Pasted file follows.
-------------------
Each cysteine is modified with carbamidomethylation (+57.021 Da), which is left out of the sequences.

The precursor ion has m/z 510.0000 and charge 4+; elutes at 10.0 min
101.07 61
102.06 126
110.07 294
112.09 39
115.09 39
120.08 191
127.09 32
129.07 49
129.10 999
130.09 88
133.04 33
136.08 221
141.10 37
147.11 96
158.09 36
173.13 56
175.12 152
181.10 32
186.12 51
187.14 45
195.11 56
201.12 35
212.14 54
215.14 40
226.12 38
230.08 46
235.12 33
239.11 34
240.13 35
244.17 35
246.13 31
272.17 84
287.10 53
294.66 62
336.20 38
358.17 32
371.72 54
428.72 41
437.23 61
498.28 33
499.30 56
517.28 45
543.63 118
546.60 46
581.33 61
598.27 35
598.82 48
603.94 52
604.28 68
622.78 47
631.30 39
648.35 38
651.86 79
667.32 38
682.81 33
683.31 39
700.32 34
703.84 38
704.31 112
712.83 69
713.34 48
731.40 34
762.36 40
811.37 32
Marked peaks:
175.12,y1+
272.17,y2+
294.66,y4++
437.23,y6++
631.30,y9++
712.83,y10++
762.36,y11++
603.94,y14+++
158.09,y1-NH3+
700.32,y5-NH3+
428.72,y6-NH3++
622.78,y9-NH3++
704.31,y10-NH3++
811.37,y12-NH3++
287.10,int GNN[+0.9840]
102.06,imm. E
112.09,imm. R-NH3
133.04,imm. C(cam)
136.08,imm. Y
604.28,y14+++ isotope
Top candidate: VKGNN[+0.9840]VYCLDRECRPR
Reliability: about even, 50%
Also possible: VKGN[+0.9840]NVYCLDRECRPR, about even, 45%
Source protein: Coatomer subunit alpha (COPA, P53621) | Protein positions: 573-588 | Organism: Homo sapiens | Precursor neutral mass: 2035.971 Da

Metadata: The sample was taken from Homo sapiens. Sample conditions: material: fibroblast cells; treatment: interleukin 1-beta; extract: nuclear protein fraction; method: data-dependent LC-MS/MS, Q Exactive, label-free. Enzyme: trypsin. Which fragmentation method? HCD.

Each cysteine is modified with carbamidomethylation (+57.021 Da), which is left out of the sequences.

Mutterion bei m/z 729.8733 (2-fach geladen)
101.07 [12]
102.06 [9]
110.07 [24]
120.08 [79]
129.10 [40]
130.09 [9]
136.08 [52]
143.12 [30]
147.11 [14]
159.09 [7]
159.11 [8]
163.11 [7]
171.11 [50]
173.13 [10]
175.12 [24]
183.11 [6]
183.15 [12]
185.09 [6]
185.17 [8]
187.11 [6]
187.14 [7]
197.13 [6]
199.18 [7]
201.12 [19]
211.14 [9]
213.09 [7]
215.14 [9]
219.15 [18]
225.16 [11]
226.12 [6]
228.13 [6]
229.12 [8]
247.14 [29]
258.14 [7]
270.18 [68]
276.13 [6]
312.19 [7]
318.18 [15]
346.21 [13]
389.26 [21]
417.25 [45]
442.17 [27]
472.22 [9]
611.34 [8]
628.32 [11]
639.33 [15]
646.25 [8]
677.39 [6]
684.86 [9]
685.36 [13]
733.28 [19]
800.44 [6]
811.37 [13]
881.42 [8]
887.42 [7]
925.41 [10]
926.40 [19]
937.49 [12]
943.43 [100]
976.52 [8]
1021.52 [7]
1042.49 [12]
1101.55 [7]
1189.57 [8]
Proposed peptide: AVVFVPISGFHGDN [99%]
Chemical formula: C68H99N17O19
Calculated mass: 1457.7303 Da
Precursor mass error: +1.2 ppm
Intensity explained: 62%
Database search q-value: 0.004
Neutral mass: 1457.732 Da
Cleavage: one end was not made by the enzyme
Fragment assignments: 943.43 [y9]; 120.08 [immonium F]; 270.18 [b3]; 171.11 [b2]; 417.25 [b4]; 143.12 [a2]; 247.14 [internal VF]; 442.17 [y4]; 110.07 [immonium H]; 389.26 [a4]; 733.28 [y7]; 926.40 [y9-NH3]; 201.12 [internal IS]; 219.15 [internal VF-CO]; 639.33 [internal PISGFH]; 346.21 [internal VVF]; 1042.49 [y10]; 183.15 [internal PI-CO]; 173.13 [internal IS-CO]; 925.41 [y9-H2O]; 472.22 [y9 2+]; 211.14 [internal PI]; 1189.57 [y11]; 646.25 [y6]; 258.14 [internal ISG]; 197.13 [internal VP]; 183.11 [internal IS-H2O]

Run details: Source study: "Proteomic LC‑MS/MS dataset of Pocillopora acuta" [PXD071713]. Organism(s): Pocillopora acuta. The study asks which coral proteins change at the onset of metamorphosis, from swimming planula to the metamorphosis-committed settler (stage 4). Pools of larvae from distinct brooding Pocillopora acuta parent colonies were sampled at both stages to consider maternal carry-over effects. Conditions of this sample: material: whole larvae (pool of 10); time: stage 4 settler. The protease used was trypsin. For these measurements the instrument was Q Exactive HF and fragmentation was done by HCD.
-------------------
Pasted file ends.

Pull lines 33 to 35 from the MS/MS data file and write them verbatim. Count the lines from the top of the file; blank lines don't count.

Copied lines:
246.13 31
272.17 84
287.10 53